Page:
Feb 20th-21st 2016 / limit 6 people – 1 open

Apr 16th-17th 2016 / limit 6 people – 1 open

Contact me at steven.blandin@gmail.com and $250 non refundable deposit to book your spot. Note that we will be wading in the water, about 50 feet from the point of highest tide in order to follow the Audubon society guidelines and help protect those beautiful birds during the nesting season.
Florida Spoonbill photography tour

Alaska Bald Eagle photography tour – $3900

January 16th-20th 2017 / limit 5 people – 3 open

The very best Bald Eagle tour hands down! Contact me at steven.blandin@gmail.com for questions and reservations. $1,950 non refundable deposit to book your spot.

Alaska Bald Eagles photography tour

Support our blog by following our links for your purchases. It comes at no extra cost to you and it helps keeping this photography blog lively!

Steven

Bird photography with the Canon 7d mark II in the Sarasota Bay

Visiting family close to the Sarasota Bay has its perks. The other day, I slipped in about an hour of delightful photography before everybody woke up for breakfast. While starting my short bird photography adventure with the Canon 5d mark III to work on blurs, I quickly switched to the Canon 7d mark II for the rest of the hour. With low tide conditions, some parts of the Sarasota Bay attract many wading birds, including Spoonbills. Every now and then I witness flocks of 20 to 30 individuals of the stunning pink feather colored bird. Ideally, you want the tide low enough to attract the birds to come feed, but not so low that the grass type algea shows. When the algea shows, it makes for less pleasant backgrounds with brown patches here and there.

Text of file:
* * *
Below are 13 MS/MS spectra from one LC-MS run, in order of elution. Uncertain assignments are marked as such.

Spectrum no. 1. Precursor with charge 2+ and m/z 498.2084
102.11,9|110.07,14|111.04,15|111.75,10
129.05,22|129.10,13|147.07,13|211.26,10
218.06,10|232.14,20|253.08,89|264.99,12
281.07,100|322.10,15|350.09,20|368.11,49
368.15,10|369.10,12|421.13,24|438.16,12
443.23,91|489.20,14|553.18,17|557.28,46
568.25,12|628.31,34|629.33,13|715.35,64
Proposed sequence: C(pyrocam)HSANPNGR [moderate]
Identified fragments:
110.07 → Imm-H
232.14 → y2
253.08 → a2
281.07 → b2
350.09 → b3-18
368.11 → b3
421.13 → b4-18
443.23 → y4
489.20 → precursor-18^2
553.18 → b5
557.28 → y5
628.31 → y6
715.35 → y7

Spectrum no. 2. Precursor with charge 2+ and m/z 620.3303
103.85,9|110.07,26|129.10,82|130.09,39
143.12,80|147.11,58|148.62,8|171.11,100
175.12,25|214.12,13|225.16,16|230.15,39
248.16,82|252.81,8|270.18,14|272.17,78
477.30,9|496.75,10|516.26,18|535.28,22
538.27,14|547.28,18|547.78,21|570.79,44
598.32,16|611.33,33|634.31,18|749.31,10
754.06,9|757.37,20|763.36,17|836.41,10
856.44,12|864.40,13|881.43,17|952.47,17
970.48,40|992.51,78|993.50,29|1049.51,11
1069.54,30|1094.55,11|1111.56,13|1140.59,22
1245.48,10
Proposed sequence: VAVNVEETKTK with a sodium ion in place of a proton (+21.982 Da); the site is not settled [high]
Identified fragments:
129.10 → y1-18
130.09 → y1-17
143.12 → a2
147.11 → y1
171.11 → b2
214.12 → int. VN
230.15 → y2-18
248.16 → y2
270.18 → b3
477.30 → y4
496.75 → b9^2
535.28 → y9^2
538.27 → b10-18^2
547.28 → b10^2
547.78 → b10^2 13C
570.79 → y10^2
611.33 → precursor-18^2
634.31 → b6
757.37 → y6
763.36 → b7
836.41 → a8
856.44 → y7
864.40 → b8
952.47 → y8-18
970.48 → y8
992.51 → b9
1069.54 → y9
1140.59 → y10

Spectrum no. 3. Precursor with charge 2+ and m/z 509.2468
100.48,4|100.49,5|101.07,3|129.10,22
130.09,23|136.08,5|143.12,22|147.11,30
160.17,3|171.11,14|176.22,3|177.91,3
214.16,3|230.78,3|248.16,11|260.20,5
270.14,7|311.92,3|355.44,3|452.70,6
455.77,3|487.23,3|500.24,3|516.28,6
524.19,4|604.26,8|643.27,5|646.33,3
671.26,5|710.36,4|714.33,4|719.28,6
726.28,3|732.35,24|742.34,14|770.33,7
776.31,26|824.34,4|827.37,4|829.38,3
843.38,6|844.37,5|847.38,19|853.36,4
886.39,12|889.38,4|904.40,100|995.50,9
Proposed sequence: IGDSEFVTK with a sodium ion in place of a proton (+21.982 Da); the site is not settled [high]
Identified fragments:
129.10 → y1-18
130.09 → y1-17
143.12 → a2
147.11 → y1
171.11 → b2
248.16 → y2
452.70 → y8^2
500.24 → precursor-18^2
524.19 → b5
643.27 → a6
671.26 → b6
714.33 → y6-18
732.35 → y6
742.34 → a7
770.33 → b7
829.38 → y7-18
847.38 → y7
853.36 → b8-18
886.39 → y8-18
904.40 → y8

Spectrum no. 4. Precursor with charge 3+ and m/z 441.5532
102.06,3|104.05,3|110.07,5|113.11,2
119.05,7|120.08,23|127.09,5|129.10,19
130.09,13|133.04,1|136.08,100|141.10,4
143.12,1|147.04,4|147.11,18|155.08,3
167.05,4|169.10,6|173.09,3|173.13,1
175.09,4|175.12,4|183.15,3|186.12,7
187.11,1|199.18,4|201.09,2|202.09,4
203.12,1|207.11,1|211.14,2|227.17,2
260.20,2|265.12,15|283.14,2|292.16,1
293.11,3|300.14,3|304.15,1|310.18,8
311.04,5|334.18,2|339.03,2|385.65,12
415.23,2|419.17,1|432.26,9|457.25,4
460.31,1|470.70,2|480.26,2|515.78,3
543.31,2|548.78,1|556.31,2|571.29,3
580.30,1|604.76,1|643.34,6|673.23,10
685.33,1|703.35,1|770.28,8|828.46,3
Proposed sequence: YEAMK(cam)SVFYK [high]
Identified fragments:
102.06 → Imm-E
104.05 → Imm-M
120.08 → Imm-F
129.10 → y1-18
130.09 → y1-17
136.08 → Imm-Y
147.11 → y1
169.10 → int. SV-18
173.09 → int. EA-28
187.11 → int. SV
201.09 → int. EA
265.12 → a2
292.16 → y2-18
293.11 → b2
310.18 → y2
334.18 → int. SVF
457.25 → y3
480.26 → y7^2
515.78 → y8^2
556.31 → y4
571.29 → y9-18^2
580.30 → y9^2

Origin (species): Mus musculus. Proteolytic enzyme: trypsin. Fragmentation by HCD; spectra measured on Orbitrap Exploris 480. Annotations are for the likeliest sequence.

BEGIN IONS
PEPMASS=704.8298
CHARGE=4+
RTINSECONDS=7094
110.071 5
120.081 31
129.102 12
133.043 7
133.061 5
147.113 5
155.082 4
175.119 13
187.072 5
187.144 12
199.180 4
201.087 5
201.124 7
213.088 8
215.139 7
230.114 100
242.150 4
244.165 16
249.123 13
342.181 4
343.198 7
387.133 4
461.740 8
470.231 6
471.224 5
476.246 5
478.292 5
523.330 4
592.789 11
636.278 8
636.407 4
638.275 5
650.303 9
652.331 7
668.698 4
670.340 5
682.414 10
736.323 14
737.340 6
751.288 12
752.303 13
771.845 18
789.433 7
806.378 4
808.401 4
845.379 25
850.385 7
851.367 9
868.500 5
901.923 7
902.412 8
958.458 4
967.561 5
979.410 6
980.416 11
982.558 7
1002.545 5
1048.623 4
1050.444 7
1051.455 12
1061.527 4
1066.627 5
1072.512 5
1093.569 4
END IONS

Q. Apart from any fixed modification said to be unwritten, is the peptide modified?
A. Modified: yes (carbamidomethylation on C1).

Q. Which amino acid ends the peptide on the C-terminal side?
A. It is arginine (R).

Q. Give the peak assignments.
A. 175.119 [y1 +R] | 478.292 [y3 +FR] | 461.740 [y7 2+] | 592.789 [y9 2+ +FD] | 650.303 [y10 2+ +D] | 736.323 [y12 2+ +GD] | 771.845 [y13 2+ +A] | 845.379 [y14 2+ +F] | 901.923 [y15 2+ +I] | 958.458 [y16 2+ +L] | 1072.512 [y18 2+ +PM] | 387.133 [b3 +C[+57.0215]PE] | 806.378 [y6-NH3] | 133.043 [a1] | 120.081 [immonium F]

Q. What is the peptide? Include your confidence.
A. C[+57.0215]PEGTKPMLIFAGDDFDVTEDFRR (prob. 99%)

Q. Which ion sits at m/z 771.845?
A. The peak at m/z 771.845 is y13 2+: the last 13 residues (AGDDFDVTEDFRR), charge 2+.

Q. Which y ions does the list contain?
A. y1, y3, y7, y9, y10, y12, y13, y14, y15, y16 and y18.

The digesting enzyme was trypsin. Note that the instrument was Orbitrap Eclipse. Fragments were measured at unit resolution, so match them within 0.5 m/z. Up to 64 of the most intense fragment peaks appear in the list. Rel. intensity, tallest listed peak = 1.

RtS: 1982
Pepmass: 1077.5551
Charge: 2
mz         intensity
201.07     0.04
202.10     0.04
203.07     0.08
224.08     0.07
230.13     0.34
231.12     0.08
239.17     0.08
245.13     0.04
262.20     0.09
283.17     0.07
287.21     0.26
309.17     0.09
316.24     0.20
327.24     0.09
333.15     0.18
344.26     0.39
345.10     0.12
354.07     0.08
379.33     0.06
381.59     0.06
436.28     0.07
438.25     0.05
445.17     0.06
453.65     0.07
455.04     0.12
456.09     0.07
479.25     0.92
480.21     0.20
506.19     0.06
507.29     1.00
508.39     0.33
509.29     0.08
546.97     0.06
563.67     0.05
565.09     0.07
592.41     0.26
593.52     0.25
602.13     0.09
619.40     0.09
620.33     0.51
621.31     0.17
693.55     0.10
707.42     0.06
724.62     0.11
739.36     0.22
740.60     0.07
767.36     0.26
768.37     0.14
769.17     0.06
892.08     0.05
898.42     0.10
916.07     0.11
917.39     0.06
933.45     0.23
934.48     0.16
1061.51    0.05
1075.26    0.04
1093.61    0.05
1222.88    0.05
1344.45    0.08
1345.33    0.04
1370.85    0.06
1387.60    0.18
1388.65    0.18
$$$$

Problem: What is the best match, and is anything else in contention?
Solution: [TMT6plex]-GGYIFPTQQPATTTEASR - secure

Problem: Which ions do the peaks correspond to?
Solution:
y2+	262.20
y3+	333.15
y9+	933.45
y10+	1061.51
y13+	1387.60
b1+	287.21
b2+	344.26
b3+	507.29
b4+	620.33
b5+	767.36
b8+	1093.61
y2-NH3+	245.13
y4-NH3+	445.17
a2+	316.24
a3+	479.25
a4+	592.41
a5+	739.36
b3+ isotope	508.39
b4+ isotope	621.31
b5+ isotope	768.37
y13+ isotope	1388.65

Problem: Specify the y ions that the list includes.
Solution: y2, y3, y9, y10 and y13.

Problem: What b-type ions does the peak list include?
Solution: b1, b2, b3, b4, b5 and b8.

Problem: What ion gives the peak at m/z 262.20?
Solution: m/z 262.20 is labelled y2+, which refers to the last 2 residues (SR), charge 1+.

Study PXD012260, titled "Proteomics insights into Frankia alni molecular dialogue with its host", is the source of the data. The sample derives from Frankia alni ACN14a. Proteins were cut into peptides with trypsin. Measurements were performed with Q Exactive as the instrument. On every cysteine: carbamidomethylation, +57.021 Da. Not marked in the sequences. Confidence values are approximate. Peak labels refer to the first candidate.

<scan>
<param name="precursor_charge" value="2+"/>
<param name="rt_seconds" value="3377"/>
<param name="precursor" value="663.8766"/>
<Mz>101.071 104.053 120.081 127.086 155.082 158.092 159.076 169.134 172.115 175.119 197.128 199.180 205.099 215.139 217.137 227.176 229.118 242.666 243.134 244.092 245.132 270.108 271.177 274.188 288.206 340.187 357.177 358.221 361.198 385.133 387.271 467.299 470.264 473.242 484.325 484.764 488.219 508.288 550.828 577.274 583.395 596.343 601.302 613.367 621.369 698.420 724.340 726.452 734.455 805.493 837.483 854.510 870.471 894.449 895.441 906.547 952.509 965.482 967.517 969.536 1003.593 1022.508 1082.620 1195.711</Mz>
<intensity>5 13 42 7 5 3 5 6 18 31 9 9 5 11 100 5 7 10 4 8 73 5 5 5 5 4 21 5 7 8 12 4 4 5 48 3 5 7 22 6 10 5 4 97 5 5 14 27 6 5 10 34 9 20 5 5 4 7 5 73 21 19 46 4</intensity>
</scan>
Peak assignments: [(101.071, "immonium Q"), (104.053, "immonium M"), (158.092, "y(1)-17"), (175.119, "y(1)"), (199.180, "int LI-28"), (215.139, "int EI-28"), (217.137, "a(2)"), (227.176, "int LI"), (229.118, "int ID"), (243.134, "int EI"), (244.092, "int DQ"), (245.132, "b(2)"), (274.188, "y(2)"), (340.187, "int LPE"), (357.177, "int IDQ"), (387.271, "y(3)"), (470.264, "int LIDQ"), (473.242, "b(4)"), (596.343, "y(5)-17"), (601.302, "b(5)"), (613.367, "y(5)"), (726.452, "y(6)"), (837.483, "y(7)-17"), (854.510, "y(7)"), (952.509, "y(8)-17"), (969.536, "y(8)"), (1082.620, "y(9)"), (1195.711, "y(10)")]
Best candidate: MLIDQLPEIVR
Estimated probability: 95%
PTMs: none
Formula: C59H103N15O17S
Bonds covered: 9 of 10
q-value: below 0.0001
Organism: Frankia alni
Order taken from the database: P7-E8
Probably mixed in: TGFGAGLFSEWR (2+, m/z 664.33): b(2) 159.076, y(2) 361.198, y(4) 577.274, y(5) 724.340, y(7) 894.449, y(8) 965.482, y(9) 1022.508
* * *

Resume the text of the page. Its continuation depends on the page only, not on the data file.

Little Blue Heron with prey - Sarasota Bay, Florida

Little blue Heron with breeding colors – Sarasota Bay, Florida
ISO 250 | f/4 | 1/6400 sec. | Manual mode | AI servo rear focusing
This photograph was created with the Canon 600mm f/4 L IS II USM lens (Canon 600mm f/4 L IS II USM review), the Canon EOS 7D mark II on tripod with gimbal head while wading in the water. Have a look at the equipment I typically carry with me.

The photograph above depicts a Little blue Heron with bright breeding colors keeping a snake like invertebrate snared in its beak. When I spotted that the bird seemed close to strike at the water, I positioned myself a bit closer and decided to go vertical for potential head shots with prey. Bingo! The wading bird snatched a snake like prey and fussed with it for a couple of minutes to put it in a proper position for a big gulp. The other advantage of going for a tight shot here was to avoid some brownish green patches of algea in the background. I am very pleased with the excellent head angles of both predator and prey. Plus, it is not often one may create an interesting photograph with a little blue Heron with breeding colors.

Great White Egret landing - Sarasota Bay

Great White Egret landing – Sarasota Bay, Florida
ISO 1000 | f/5.6 | 1/6400 sec. | Manual mode | AI servo rear focusing
This photograph was created with the Canon 600mm f/4 L IS II USM lens (Canon 600mm f/4 L IS II USM review), the Canon EOS 7D mark II on tripod with gimbal head. Have a look at the equipment I typically carry with me.

When the wind is blowing in the right direction, from your back and straight towards your subject, the chances of creating a squarely frontal landing are dramatically increased. The Great white Egret photograph above is a nice landing over the blue water. I would have created a lot more of those during my short outing, but few would have come out with a clean background since the tide was a bit too low and there were not that many spots that offered a non clustered blue backdrop. I preferred not to go for the obvious and focus for a situation where the conditions would be good, meaning the 4 angles of success would be met!